RECYCLED ART (DON’T PANIC 09.10.12)
Because one man’s trash is another man’s wicked cool artwork.
Just because something’s no longer able to carry out its intended function doesn’t mean that it’s necessarily useless. From old bike parts to discarded computer components, we explore the work of artists able to see beyond the bin to envision artwork that’s innovatively novel and environmentally friendly – and perhaps even beautiful. Let’s just hope they washed everything first.
Justin de la Doux
This (very, very scary) lamp, designed in the shape of a (very, very) scary sea angler fish was made by one Justin de la Doux. Crafted out of knives, bicycle parts and even a shovel, it’s guaranteed to get people talking when they come to visit. Or, if you’re a more antisocial type, you could place it in a window to keep pesky friends, family and low-flying birds away. Bliss.
London-based artist Leonardo Ulian solders computer circuits, components and microchips to create the delicate technological artworks in his Technological Mandalas series. Inspired by “what has been hidden from the eyes of the consumer” in the electronics industry’s ongoing “search for perfection”, Leonardo’s mandalas do not serve any technological function (as the parts once did when they were part of a bigger piece of technology), but rather operate on a purely aesthetic level.
Carolina Fontoura Alzaga
In her CONNECT series, Los Angeles-based artist builds functioning chandeliers out of discarded bicycle parts like chains and wheels. You can even buy one at her Etsy shop! As impressive as they are, we’re not sure if we’ll see old Queenie putting one up in Buckingham Palace anytime soon though.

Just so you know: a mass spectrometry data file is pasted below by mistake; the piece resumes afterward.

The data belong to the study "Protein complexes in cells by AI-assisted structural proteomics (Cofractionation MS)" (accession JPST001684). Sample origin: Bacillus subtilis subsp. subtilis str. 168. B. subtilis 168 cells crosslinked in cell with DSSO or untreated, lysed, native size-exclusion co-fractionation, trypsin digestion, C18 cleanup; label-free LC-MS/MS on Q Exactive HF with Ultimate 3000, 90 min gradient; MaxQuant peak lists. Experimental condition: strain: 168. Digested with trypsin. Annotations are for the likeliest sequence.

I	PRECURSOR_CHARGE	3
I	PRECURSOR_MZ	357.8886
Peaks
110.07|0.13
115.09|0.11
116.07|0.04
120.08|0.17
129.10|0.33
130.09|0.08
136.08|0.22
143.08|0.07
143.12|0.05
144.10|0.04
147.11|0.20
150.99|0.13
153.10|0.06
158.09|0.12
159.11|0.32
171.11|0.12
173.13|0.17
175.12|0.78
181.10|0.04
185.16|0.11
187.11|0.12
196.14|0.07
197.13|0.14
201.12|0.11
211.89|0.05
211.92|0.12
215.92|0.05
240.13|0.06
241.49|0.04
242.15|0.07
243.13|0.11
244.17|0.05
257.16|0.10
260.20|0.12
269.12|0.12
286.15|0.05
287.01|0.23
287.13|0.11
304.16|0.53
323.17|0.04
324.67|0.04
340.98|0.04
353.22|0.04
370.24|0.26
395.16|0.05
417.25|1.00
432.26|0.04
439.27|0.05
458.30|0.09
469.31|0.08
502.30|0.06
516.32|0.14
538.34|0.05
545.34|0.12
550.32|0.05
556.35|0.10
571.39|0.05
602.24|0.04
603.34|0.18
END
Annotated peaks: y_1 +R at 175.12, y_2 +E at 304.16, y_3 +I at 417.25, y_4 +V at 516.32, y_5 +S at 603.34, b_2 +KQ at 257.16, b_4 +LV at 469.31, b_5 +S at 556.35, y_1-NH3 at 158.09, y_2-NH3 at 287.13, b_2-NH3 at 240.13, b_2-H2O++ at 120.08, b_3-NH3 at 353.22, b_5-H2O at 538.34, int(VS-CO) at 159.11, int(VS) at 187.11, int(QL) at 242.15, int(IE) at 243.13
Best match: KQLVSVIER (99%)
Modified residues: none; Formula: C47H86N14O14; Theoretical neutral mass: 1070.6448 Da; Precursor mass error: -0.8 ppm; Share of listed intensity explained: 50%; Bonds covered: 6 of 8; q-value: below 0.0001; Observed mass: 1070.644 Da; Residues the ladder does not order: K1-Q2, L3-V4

If you’re ever stuck for a drinking buddy, Scott Gundersen is your man – the Michigan-based artist is in the habit of collecting thousands of used and recycled wine corks to make his large-scale portraits. If you’re a fan of a glass of Pinot or two of an evening, why not save up the corks to make a portrait of your own, as per the how-to video below? How very adult Art Attack of you.
Sculptor, mixed media and installation artist Peter McFarlane uses objects that most people would consider as bin-worthy for the central basis of his work. Annoyed with the speed of computer redundancy he frequently saw at his day job as a computer sales consultant (we’re going to assume he’s not an iPhone fan), Peter decided to give circuit boards a new lease of life. Inspired by nature, he initially created a series of circuit board landscape paintings, and later expanded the concept to include 3D circuit board sculptures.
The Junk King
We’re probably all a little guilty of hoarding to some extent, whether it’s old magazines, clothes or half-empty bottles of shampoo in the shower. However, I’ll bet actual money that none of you have anything on Texas’ Junk Man (also known as Vincent Hannemann). Having steadily amassed all manner of discarded rubbish since 1988, he managed to stockpile enough to transform his thousands upon thousands of finds into one giant Cathedral of Junk. Bet that draw full of dead batteries you’ve got in the kitchen isn’t looking so bad now, is it?
Words: Charlotte McManus
Posted on 24/05/2013, in Art and tagged art, Carolina Fontoura Alzaga, charlotte mcmanus, don't panic, found art, junk king, Justin de la Doux, Leonardo Ulian, peter mcfarlane, recycled art, scott gundersen, sculpture. Bookmark the permalink. Leave a comment.